Windsor, Ontario, hopes to ease border gridlock

| Monday, January 09, 2006

The city of Windsor, Ontario, Canada, experiences frequent traffic woes, particularly with the bottlenecking of traffic and heavy trucks heading for the Ambassador Bridge to cross into Detroit.

The busiest border crossing in North America produces tie-ups whenever bridge problems or security alerts arise, and this bothers city officials, who want to protect historical areas. One possible solution suggested so far is to add a new feeder route to separate cars and trucks on the way to the border.

“Windsor is going to be home to the next border crossing, but there are quality-of-life issues people deserve to have like in any other city,” Norma Coleman, chief of staff for Windsor Mayor Eddie Francis, told Land Line.

Canadian Prime Minister Paul Martin, a Windsor native, told city officials that a federally designed plan would not happen and the border issues would be up to the local government to solve.

The city hired “Gridlock” Sam Schwartz, a New York traffic and engineering expert, to get to the root of the problem and come up with solutions. Schwartz set up a Canadian office in the border city.

“With his extensive knowledge of bridges and tunnels and networks, he was asked by Windsor to work with community groups and others to come up with a traffic plan, presented in January (2005) to the city council,” Coleman said.

Schwartz has saved historical bridges in New York City and is credited with coining the term “gridlock” during the 1980 New York transit strike. He recently helped the city endure the December 2005 transit strike.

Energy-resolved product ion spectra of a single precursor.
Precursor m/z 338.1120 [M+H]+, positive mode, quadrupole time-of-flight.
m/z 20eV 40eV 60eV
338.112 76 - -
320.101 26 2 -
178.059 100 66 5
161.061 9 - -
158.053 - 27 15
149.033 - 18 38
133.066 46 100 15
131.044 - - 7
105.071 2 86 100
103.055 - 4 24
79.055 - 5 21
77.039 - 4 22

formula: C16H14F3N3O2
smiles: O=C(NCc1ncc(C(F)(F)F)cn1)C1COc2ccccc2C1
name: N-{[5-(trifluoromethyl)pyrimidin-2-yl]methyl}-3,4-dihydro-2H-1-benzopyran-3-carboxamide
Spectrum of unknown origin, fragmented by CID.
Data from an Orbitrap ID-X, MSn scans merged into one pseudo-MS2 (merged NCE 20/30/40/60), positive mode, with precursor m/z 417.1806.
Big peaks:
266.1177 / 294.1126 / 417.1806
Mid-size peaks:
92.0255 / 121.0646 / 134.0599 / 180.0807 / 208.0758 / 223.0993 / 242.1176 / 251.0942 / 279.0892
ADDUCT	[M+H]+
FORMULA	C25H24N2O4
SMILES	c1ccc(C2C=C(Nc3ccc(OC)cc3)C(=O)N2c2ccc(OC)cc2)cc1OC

“I cut my teeth in some of the toughest transportation in the world,” he told Land Line.

He said changing times, more truck traffic and Windsor’s layout have caused the problems. All border traffic takes Huron Church Road to get to the Ambassador Bridge. Huron Church is inadequate for its purpose, Schwartz said.

“As a traffic engineer, one can see that was a mistake,” he said. “You don’t subject city streets to heavy trucks.”

Schwartz has come up with some solid plans for Windsor, including a new feeder route that separates cars and trucks on the way to the border and takes congestion away from Huron Church Road. His proposal also calls for a new bridge to cross the Detroit River, in addition to the Ambassador Bridge and the Detroit-Windsor Tunnel.

The Windsor City Council unanimously approved Schwartz’s proposal in November 2005, even though it is not site specific on where exactly to build the bridge.

The Ambassador Bridge is eight decades old and is privately owned.

“More and more over the next 10 years, the bridges start needing more maintenance,” Coleman said. “If you have to shut down a bridge, you have no redundancy. Trucks don’t fit through the tunnel.”

The City Council will have to decide in the next month whether or not to continue to use Schwartz to see the proposal come to fruition. Work in the border city is ongoing and time consuming, Coleman said.

“You can’t do it as a cheap way to accomplish a transportation network,” she said. “You have to spend the dollars necessary to keep quality of life. That will be the discussion. Do we need to bring Mr. Schwartz back in to finish it?”

– Dave Tanner, staff writer
david_tanner@landlinemag.com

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